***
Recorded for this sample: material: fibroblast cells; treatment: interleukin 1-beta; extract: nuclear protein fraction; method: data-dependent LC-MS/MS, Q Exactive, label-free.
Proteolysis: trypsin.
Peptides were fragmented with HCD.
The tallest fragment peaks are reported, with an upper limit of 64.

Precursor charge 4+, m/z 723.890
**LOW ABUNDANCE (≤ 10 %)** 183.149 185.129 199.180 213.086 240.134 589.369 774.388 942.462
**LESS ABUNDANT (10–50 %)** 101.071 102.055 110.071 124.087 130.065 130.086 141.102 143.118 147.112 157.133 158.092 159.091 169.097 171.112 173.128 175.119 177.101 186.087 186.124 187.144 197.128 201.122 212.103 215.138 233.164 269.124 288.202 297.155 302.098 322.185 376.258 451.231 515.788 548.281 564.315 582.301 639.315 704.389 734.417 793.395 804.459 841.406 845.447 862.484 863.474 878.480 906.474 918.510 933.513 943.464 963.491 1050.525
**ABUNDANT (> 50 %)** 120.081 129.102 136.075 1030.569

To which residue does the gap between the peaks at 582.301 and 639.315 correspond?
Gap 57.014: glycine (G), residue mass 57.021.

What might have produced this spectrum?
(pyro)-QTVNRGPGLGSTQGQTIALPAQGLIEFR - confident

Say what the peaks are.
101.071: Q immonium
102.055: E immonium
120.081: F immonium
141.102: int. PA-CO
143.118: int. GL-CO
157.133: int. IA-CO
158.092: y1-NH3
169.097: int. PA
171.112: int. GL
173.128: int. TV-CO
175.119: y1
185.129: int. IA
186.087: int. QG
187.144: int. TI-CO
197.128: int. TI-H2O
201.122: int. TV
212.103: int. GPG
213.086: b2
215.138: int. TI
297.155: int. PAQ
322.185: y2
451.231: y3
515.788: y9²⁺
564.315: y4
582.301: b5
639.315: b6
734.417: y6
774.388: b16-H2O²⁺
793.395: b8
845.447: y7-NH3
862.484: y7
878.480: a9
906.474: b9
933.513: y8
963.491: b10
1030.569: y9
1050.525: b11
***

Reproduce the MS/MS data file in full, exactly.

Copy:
Recorded for this sample: material: fibroblast cells; treatment: interleukin 1-beta; extract: nuclear protein fraction; method: data-dependent LC-MS/MS, Q Exactive, label-free.
Proteolysis: trypsin.
Peptides were fragmented with HCD.
The tallest fragment peaks are reported, with an upper limit of 64.

Precursor charge 4+, m/z 723.890
**LOW ABUNDANCE (≤ 10 %)** 183.149 185.129 199.180 213.086 240.134 589.369 774.388 942.462
**LESS ABUNDANT (10–50 %)** 101.071 102.055 110.071 124.087 130.065 130.086 141.102 143.118 147.112 157.133 158.092 159.091 169.097 171.112 173.128 175.119 177.101 186.087 186.124 187.144 197.128 201.122 212.103 215.138 233.164 269.124 288.202 297.155 302.098 322.185 376.258 451.231 515.788 548.281 564.315 582.301 639.315 704.389 734.417 793.395 804.459 841.406 845.447 862.484 863.474 878.480 906.474 918.510 933.513 943.464 963.491 1050.525
**ABUNDANT (> 50 %)** 120.081 129.102 136.075 1030.569

To which residue does the gap between the peaks at 582.301 and 639.315 correspond?
Gap 57.014: glycine (G), residue mass 57.021.

What might have produced this spectrum?
(pyro)-QTVNRGPGLGSTQGQTIALPAQGLIEFR - confident

Say what the peaks are.
101.071: Q immonium
102.055: E immonium
120.081: F immonium
141.102: int. PA-CO
143.118: int. GL-CO
157.133: int. IA-CO
158.092: y1-NH3
169.097: int. PA
171.112: int. GL
173.128: int. TV-CO
175.119: y1
185.129: int. IA
186.087: int. QG
187.144: int. TI-CO
197.128: int. TI-H2O
201.122: int. TV
212.103: int. GPG
213.086: b2
215.138: int. TI
297.155: int. PAQ
322.185: y2
451.231: y3
515.788: y9²⁺
564.315: y4
582.301: b5
639.315: b6
734.417: y6
774.388: b16-H2O²⁺
793.395: b8
845.447: y7-NH3
862.484: y7
878.480: a9
906.474: b9
933.513: y8
963.491: b10
1030.569: y9
1050.525: b11